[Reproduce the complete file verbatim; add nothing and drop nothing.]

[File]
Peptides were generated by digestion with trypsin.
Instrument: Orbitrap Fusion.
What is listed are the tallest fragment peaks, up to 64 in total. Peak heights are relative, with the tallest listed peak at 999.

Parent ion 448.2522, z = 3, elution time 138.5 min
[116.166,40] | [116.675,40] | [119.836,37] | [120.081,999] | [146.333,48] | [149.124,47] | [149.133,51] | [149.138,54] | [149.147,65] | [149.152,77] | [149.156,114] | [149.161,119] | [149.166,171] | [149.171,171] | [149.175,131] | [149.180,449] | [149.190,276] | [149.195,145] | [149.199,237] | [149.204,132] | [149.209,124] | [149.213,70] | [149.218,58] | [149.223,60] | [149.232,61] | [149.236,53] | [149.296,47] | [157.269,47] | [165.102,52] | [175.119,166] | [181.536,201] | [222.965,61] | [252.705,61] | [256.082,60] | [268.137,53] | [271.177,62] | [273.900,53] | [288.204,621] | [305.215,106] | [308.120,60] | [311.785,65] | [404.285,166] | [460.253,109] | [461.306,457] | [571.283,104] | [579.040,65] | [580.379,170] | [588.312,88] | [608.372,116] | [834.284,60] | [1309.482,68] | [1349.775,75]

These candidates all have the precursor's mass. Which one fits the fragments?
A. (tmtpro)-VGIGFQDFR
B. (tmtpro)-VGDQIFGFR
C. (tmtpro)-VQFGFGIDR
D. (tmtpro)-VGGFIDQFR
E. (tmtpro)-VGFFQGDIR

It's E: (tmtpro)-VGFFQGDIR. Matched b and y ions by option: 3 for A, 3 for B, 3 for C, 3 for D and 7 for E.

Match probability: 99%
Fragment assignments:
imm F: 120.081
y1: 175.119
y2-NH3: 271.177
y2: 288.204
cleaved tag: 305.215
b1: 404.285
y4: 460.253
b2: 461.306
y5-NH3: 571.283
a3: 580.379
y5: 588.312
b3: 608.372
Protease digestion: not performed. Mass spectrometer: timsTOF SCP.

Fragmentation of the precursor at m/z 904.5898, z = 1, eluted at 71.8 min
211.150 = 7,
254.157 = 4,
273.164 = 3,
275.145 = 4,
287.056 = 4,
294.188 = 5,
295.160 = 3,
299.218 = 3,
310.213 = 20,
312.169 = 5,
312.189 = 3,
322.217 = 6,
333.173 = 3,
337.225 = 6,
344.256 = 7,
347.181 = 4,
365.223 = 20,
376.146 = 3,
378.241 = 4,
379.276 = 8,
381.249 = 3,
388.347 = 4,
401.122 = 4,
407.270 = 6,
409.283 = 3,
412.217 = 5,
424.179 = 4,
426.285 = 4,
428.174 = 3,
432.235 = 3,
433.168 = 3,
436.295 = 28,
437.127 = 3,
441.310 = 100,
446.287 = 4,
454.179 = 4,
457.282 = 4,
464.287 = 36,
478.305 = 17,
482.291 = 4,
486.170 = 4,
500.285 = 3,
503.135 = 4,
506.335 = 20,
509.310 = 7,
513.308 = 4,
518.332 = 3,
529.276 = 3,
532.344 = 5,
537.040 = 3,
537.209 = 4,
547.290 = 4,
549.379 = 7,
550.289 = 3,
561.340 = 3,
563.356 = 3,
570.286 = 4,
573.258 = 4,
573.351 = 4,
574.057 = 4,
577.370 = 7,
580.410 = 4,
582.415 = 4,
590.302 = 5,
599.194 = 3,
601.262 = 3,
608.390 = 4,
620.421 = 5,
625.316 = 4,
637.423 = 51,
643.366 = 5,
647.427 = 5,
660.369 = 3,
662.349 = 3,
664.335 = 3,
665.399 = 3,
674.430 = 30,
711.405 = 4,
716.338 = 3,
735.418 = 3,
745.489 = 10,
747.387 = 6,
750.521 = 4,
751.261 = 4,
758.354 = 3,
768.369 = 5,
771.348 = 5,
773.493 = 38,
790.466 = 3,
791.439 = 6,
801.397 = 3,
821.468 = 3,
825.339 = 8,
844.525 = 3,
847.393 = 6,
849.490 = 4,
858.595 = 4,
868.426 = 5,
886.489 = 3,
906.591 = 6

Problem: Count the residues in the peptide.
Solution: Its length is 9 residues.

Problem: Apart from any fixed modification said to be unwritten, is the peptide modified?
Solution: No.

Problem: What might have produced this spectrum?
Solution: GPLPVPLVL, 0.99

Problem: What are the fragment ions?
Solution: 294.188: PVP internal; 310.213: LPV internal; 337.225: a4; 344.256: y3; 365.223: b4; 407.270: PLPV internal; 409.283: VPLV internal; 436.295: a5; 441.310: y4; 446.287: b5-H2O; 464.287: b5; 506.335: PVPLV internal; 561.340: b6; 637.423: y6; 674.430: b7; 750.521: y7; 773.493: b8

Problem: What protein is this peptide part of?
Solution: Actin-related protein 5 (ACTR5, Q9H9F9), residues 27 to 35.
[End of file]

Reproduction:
Peptides were generated by digestion with trypsin.
Instrument: Orbitrap Fusion.
What is listed are the tallest fragment peaks, up to 64 in total. Peak heights are relative, with the tallest listed peak at 999.

Parent ion 448.2522, z = 3, elution time 138.5 min
[116.166,40] | [116.675,40] | [119.836,37] | [120.081,999] | [146.333,48] | [149.124,47] | [149.133,51] | [149.138,54] | [149.147,65] | [149.152,77] | [149.156,114] | [149.161,119] | [149.166,171] | [149.171,171] | [149.175,131] | [149.180,449] | [149.190,276] | [149.195,145] | [149.199,237] | [149.204,132] | [149.209,124] | [149.213,70] | [149.218,58] | [149.223,60] | [149.232,61] | [149.236,53] | [149.296,47] | [157.269,47] | [165.102,52] | [175.119,166] | [181.536,201] | [222.965,61] | [252.705,61] | [256.082,60] | [268.137,53] | [271.177,62] | [273.900,53] | [288.204,621] | [305.215,106] | [308.120,60] | [311.785,65] | [404.285,166] | [460.253,109] | [461.306,457] | [571.283,104] | [579.040,65] | [580.379,170] | [588.312,88] | [608.372,116] | [834.284,60] | [1309.482,68] | [1349.775,75]

These candidates all have the precursor's mass. Which one fits the fragments?
A. (tmtpro)-VGIGFQDFR
B. (tmtpro)-VGDQIFGFR
C. (tmtpro)-VQFGFGIDR
D. (tmtpro)-VGGFIDQFR
E. (tmtpro)-VGFFQGDIR

It's E: (tmtpro)-VGFFQGDIR. Matched b and y ions by option: 3 for A, 3 for B, 3 for C, 3 for D and 7 for E.

Match probability: 99%
Fragment assignments:
imm F: 120.081
y1: 175.119
y2-NH3: 271.177
y2: 288.204
cleaved tag: 305.215
b1: 404.285
y4: 460.253
b2: 461.306
y5-NH3: 571.283
a3: 580.379
y5: 588.312
b3: 608.372
Protease digestion: not performed. Mass spectrometer: timsTOF SCP.

Fragmentation of the precursor at m/z 904.5898, z = 1, eluted at 71.8 min
211.150 = 7,
254.157 = 4,
273.164 = 3,
275.145 = 4,
287.056 = 4,
294.188 = 5,
295.160 = 3,
299.218 = 3,
310.213 = 20,
312.169 = 5,
312.189 = 3,
322.217 = 6,
333.173 = 3,
337.225 = 6,
344.256 = 7,
347.181 = 4,
365.223 = 20,
376.146 = 3,
378.241 = 4,
379.276 = 8,
381.249 = 3,
388.347 = 4,
401.122 = 4,
407.270 = 6,
409.283 = 3,
412.217 = 5,
424.179 = 4,
426.285 = 4,
428.174 = 3,
432.235 = 3,
433.168 = 3,
436.295 = 28,
437.127 = 3,
441.310 = 100,
446.287 = 4,
454.179 = 4,
457.282 = 4,
464.287 = 36,
478.305 = 17,
482.291 = 4,
486.170 = 4,
500.285 = 3,
503.135 = 4,
506.335 = 20,
509.310 = 7,
513.308 = 4,
518.332 = 3,
529.276 = 3,
532.344 = 5,
537.040 = 3,
537.209 = 4,
547.290 = 4,
549.379 = 7,
550.289 = 3,
561.340 = 3,
563.356 = 3,
570.286 = 4,
573.258 = 4,
573.351 = 4,
574.057 = 4,
577.370 = 7,
580.410 = 4,
582.415 = 4,
590.302 = 5,
599.194 = 3,
601.262 = 3,
608.390 = 4,
620.421 = 5,
625.316 = 4,
637.423 = 51,
643.366 = 5,
647.427 = 5,
660.369 = 3,
662.349 = 3,
664.335 = 3,
665.399 = 3,
674.430 = 30,
711.405 = 4,
716.338 = 3,
735.418 = 3,
745.489 = 10,
747.387 = 6,
750.521 = 4,
751.261 = 4,
758.354 = 3,
768.369 = 5,
771.348 = 5,
773.493 = 38,
790.466 = 3,
791.439 = 6,
801.397 = 3,
821.468 = 3,
825.339 = 8,
844.525 = 3,
847.393 = 6,
849.490 = 4,
858.595 = 4,
868.426 = 5,
886.489 = 3,
906.591 = 6

Problem: Count the residues in the peptide.
Solution: Its length is 9 residues.

Problem: Apart from any fixed modification said to be unwritten, is the peptide modified?
Solution: No.

Problem: What might have produced this spectrum?
Solution: GPLPVPLVL, 0.99

Problem: What are the fragment ions?
Solution: 294.188: PVP internal; 310.213: LPV internal; 337.225: a4; 344.256: y3; 365.223: b4; 407.270: PLPV internal; 409.283: VPLV internal; 436.295: a5; 441.310: y4; 446.287: b5-H2O; 464.287: b5; 506.335: PVPLV internal; 561.340: b6; 637.423: y6; 674.430: b7; 750.521: y7; 773.493: b8

Problem: What protein is this peptide part of?
Solution: Actin-related protein 5 (ACTR5, Q9H9F9), residues 27 to 35.